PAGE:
Just when you think the film couldn't get any more interesting, funny, or poignant, Maria Elena turns up. She is mentioned pretty much since the introduction of Juan Antonio as the crazed woman he can't live with or without. Juan obviously hides the fact he's still in love with her from Vicky and Cristina, but it comes inevitably shining through once Maria re-enters his life.

This is when the film is kicked from subtle comedy into more of a straight up one; the film is never gut-bustingly funny, but Cruz's scenes definitely provide the biggest laughs. Although it must be noted that although Cruz is definitely very good here, she did not deserve her Best Supporting Actress Oscar; her win is simply baffling, bringing to mind another unworthy Oscar case of Kim Basinger in LA Confidential. Rebecca Hall puts in an almost film-stealing performance as Vicky – she being the one doing all the dramatic heavy lifting; and if an Oscar nod is in order for anyone, it's for Hall.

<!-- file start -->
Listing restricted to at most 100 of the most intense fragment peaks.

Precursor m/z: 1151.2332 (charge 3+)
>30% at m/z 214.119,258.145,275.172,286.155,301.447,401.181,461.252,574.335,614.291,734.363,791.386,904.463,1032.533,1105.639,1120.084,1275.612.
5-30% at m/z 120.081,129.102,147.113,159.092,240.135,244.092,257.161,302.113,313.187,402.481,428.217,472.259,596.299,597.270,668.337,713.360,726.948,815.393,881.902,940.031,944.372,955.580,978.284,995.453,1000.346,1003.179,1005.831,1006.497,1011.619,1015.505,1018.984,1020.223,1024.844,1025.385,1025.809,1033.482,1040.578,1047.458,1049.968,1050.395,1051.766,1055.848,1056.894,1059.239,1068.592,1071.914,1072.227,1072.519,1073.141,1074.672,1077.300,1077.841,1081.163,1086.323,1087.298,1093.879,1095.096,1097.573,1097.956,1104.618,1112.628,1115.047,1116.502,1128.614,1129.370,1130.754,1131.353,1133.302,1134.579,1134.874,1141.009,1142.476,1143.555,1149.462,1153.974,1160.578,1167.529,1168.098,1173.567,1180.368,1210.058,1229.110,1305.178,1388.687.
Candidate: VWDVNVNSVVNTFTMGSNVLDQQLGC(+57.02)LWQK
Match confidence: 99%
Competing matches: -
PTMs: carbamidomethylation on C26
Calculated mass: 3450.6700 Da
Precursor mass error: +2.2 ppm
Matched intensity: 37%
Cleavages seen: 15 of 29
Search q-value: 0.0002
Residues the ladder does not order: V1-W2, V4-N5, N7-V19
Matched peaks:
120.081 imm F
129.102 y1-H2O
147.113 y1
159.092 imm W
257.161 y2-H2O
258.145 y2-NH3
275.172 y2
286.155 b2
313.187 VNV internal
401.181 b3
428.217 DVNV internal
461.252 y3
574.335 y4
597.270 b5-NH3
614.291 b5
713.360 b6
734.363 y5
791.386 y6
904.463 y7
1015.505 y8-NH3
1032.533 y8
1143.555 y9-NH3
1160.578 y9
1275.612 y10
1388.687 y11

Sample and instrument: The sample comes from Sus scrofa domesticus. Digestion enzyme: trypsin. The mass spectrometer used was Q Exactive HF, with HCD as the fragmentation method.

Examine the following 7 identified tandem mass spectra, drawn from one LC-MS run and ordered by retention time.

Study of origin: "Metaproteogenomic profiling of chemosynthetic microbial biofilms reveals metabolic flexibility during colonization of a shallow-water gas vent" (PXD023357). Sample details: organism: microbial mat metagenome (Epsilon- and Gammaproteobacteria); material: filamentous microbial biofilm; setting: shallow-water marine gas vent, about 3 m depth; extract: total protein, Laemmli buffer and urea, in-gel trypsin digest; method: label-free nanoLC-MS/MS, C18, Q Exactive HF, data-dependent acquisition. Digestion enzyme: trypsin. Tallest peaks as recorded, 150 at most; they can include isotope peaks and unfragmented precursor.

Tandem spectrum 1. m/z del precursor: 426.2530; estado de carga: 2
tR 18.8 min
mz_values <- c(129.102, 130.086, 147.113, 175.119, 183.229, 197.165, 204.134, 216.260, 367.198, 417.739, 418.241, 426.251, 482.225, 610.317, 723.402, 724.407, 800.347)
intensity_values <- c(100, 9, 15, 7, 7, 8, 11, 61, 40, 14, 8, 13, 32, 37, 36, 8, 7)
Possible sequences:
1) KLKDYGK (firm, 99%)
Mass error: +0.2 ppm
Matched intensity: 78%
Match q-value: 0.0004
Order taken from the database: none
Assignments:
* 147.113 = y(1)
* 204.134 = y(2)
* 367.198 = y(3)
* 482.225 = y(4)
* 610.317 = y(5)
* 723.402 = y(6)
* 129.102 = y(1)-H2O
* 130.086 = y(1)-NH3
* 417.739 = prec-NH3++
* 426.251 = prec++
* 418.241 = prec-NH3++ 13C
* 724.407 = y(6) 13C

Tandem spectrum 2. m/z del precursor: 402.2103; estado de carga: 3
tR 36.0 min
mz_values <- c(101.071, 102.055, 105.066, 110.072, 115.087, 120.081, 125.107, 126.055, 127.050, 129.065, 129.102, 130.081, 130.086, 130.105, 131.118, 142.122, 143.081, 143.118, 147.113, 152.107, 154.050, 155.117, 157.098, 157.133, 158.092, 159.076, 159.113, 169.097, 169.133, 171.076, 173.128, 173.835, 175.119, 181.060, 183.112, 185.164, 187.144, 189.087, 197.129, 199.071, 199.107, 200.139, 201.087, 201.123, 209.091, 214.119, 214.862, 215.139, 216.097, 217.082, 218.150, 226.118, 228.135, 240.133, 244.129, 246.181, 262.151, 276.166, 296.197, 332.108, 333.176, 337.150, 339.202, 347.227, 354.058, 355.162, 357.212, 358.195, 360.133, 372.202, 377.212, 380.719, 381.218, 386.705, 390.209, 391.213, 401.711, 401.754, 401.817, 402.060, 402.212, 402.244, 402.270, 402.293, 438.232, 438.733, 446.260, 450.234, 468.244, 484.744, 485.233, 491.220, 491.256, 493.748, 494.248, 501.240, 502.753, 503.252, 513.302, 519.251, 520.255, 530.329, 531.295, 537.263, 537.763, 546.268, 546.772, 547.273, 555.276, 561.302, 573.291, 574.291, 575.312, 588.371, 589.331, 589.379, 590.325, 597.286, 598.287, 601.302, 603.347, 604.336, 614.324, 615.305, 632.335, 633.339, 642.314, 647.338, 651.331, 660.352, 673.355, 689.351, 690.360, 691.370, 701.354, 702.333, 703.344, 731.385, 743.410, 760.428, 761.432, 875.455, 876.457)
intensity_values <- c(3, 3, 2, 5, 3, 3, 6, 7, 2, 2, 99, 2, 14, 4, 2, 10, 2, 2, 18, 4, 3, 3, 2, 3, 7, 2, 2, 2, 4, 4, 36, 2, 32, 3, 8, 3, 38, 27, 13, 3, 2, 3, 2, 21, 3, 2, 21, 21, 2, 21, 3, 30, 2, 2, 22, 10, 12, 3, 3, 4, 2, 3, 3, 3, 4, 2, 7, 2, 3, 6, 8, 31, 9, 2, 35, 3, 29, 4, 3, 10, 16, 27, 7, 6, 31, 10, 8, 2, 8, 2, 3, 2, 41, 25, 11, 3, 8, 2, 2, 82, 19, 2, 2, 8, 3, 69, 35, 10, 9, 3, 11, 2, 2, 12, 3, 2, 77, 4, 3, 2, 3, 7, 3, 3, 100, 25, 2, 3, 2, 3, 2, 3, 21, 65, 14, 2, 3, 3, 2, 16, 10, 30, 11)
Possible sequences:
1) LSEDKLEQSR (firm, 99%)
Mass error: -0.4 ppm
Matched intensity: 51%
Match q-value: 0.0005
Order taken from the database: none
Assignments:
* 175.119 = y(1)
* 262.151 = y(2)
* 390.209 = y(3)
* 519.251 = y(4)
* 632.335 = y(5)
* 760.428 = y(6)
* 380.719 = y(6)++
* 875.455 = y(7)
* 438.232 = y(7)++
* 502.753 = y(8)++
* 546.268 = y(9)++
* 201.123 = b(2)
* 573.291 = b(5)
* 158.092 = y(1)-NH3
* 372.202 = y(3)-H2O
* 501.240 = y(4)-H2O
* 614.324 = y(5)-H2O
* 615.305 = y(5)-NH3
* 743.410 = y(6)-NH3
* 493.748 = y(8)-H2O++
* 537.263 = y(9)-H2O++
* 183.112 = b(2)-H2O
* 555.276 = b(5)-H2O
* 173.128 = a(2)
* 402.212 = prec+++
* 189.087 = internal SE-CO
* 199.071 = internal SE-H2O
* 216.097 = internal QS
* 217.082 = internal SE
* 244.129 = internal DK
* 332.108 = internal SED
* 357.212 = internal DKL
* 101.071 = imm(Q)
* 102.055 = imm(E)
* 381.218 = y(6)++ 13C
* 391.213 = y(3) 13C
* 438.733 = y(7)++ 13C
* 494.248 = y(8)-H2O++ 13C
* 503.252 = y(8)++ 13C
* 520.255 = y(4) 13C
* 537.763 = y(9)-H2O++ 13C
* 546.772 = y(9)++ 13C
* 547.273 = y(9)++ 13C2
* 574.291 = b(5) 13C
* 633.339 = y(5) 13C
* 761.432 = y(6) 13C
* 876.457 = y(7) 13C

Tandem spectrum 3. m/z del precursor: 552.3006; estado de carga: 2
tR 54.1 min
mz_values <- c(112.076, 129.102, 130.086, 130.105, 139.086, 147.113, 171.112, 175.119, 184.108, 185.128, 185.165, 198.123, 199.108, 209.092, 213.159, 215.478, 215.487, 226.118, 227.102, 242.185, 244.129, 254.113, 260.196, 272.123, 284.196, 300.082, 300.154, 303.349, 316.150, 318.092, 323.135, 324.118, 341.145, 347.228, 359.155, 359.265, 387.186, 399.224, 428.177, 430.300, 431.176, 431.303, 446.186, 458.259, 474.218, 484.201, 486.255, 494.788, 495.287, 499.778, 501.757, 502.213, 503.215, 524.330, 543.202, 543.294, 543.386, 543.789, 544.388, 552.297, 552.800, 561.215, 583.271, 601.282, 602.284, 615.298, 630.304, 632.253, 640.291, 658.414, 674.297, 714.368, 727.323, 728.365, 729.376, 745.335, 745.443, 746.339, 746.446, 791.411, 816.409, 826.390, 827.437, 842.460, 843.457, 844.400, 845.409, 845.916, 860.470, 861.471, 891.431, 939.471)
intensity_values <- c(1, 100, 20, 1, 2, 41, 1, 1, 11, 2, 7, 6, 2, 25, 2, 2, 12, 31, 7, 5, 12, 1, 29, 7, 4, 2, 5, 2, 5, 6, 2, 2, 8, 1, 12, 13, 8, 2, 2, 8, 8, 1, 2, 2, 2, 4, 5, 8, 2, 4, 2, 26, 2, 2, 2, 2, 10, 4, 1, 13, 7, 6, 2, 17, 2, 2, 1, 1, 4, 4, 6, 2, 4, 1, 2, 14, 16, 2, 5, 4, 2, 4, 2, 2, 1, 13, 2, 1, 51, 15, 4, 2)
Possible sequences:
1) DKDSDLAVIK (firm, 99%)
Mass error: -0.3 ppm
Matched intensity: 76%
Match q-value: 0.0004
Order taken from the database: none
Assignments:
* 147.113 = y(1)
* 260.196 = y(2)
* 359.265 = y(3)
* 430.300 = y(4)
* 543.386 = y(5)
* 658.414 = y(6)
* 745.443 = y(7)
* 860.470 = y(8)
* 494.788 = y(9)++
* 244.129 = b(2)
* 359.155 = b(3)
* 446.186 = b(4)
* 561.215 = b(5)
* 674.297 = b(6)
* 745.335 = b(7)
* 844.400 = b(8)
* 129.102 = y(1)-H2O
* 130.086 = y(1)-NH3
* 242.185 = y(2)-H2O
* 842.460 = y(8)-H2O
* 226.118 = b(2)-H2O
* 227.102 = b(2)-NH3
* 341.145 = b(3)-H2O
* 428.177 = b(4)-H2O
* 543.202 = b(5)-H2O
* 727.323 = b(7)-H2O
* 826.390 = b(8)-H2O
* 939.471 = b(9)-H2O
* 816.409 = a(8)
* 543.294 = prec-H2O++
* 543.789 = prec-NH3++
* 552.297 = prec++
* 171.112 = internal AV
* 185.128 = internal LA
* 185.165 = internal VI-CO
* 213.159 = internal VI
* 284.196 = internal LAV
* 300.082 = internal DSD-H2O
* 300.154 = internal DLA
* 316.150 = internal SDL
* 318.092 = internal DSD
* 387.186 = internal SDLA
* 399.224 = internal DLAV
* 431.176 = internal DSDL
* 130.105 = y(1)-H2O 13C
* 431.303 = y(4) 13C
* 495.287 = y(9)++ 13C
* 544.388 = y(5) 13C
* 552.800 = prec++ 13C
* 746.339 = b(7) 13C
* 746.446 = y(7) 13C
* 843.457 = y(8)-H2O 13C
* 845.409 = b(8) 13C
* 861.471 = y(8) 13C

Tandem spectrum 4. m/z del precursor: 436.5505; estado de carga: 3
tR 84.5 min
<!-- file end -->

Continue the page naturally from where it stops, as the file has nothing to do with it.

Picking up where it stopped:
What's key to the dynamic of Vicky Cristina Barcelona is that it isn't really focused on any one character. Although the movie is titled with the two main women, their story would have, indeed, not taken place if it weren't for the crucial characters of Juan Antonio and Maria Elena. Sometimes that's a great thing in a film, when characters get equal importance (and certainly for Vicky, Cristina, and Juan – equal screen time) and we can decide for ourselves who we would consider most crucial.

If the term "return to form" is to be applied in these recent movie-going times, it's to Woody Allen for Vicky Cristina Barcelona, where he reminds us just how good he can be. He's crafted a witty, elegant, poignant motion picture that is an absolute joy to sit through, breezing by with an enjoyable comedic swiftness, and a film which sits comfortably in his resume as his best work in years.